When I said on Monday that the SEC is a two-bid league, that wasn't strictly true. After all, Joe Lunardi's projection from later that day had the league as a four-bid conference with both Tennessee and Missouri making it in.
However my pessimism came largely from a disbelief that the two bubble teams could keep it together and win out. Neither had a tournament-worthy team on the schedule from then on out with the exception of each other, and neither has shown the kind of consistency to suggest they'd win out.
Missouri proved my pessimism to be well founded in its case, as the Tigers didn't just lose to Georgia last night. They fell by 15 on the road, with the Bulldogs completing the season sweep. Mizzou's lack of defense in the 71-56 debacle wasn't a new thing, but the offense failed to keep up its end of the bargain. A team that is supposed to be knocking on the door of the Big Dance is now tied for tenth. Tenth in the SEC. In this SEC. Yeah.
Meanwhile in Nashville, Florida continued to defy its poll curse and beat Vandy to win its first game as No. 1 this season. The 15-0 Gators clinched a share of the conference title with the 57-54 win, and it moved to 13-2 in contests decided by single digits. It was a game emblematic of a season in which someone always seems to step up when needed. As the score indicates, many guys in orange and blue had issues putting the ball in the basket. Dorian Finney-Smith—who had been slumping most of the month of February—was the one guy who had no such problems and led the way with 19. It's always someone.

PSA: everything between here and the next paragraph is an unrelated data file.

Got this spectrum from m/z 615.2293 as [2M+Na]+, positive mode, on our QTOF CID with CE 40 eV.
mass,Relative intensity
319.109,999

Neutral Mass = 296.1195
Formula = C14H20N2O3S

I've said a couple times before that no one dominates without help, and while this UF team is quite good, it has gotten help from this being a(nother) really bad year for the conference. I remain convinced that someone will have to be a surprise winner in Atlanta for the league to get a third team in March Madness, but who? Before you put up third place Georgia, remember that it has lost 72-50 to Florida and 79-54 to Kentucky. UGA would probably have to count on some help in making it all the way through.
Anyway, the story remains the same. You can't really count on anyone winning when they need to except for Florida and Kentucky. That is how a 14-team conference becomes a two-bid league.